Kyle Banks

Tutorial: Improve Game Performance By Implementing Object Pools in Unity3D

Written by @kylewbanks on Sep 24, 2016.

When discussing performance optimization of Unity games, be it 2D or 3D, object pooling is a commonly referred to technique to gain significant improvements. But what exactly is an object pool, what’s it’s purpose, and how do you use them in your games?

Purpose of Object Pooling

An object pool is essentially a set of pre-instantiated objects that can be returned and recycled when they are no longer in use, and eventually reused as required. The following diagram demonstrates the basic flow:

The basic flow of an Object Pool in a game

There are two core issues that the object pooling pattern is intended to solve:

  1. The first is that instantiating GameObjects can result in a big performance hit when you are frequently instantiating them in the Update loop. During Update, where every millisecond is valuable for keeping your frame rate high, you want to keep your logic as minimal and efficient as possible in order to keep the Update time low. Because of this, an object pool can be a great candidate for situations where you need to frequently instantiate a new object on the Update loop.
  2. The second issue is that the garbage collector can wreak havoc on your game’s frame rate when it runs, which is increasingly more likely the more allocations you create. By using an object pool, you can pre-allocate all (or at least a good chunk) of the instances of a particular object that you’ll need and simply reuse them when you need another instance.

A common example of a situation that warrants an object pool would be any game where you rapidly instantiate GameObjects, such as when your players can shoot bullets, or a platformer that instantiates platforms for your player to interact with.

Using the shooter example, let’s say you have a Gun class that instantiates instances of a Bullet prefab whenever the user is pressing the spacebar. Your logic could look something like this:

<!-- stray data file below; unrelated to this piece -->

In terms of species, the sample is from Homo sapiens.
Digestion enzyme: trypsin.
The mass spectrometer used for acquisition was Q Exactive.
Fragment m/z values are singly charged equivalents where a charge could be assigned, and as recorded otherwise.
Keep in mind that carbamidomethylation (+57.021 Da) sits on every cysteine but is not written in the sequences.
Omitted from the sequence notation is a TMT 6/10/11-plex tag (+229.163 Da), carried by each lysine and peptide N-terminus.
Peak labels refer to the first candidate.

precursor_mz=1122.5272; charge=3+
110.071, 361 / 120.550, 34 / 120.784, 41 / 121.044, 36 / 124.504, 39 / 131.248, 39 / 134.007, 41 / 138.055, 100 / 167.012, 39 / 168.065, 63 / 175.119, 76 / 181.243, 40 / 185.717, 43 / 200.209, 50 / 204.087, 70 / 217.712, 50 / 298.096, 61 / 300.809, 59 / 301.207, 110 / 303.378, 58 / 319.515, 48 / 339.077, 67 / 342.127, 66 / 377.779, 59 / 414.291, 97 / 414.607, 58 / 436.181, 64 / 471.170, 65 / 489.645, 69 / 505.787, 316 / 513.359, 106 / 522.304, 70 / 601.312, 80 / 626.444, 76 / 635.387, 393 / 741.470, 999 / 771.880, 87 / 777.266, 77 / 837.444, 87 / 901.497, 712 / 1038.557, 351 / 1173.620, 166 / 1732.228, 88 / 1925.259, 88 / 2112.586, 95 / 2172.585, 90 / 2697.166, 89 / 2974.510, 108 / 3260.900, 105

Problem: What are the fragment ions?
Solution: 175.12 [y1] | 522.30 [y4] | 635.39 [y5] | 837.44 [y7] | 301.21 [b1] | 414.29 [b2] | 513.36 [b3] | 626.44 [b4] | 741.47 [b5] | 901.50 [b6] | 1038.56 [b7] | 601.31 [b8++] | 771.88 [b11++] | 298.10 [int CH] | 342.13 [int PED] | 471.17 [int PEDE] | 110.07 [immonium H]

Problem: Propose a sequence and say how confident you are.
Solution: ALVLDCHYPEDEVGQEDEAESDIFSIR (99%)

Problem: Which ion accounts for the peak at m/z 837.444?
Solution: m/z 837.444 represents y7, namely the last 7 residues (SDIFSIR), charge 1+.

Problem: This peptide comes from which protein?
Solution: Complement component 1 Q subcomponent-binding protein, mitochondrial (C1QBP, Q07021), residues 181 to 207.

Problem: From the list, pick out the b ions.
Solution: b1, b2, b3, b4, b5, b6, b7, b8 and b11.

public class Gun : MonoBehaviour {
    GameObject bulletPrefab;
    
    void Update() {
        if (Input.GetKeyDown("space")) {
            GameObject bullet = (GameObject) Instantiate(bulletPrefab);
            // Initialize the bullet as required...
        }
    }
}

This works fine and can even be good enough for performance depending on your target platform/device and what else is going on in your game, but if you have a lot of bullets being instantiated you can quickly start to see memory usage creeping up and frame rates starting to dip.

This is a prime example of where an object pool can come into play.

Implementation

The following demonstrates a generic ObjectPool class that can be reused for any prefab, and below I’ll explain how it works and demonstrate how to use it. After explaining how it works, we’ll look at how we can refactor the shooter example from above to use an object pool.

First of all, here’s the ObjectPool class:

using UnityEngine;
using System.Collections.Generic;

public class ObjectPool {

    private GameObject prefab;
    
    private List<GameObject> pool;
    
    public ObjectPool(GameObject prefab, int initialSize) {
        this.prefab = prefab;
        
        this.pool = new List<GameObject>();
        for (int i = 0; i < initialSize; i++) {
            AllocateInstance();
        }
    }

    public GameObject GetInstance() {
        if (pool.Count == 0) {
            AllocateInstance();
        }
        
        int lastIndex = pool.Count - 1;
        GameObject instance = pool[lastIndex];
        pool.RemoveAt(lastIndex);
        
        instance.SetActive(true);
        return instance;
    }

    public void ReturnInstance(GameObject instance) {
        instance.SetActive(false);
        pool.Add(instance);
    }

    protected virtual GameObject AllocateInstance() {
        GameObject instance = (GameObject) GameObject.Instantiate(prefab);
        instance.SetActive(false);
        pool.Add(instance);
        
        return instance;
    }

}

Update: Originally in the GetInstance method I was removing the first element in the list (instances[0]), however Reddit user SilentSin26 pointed out that this wastefully requires the list to copy each remaining element down an index. I’ve updated the code above to remove from the end of the list to fix this.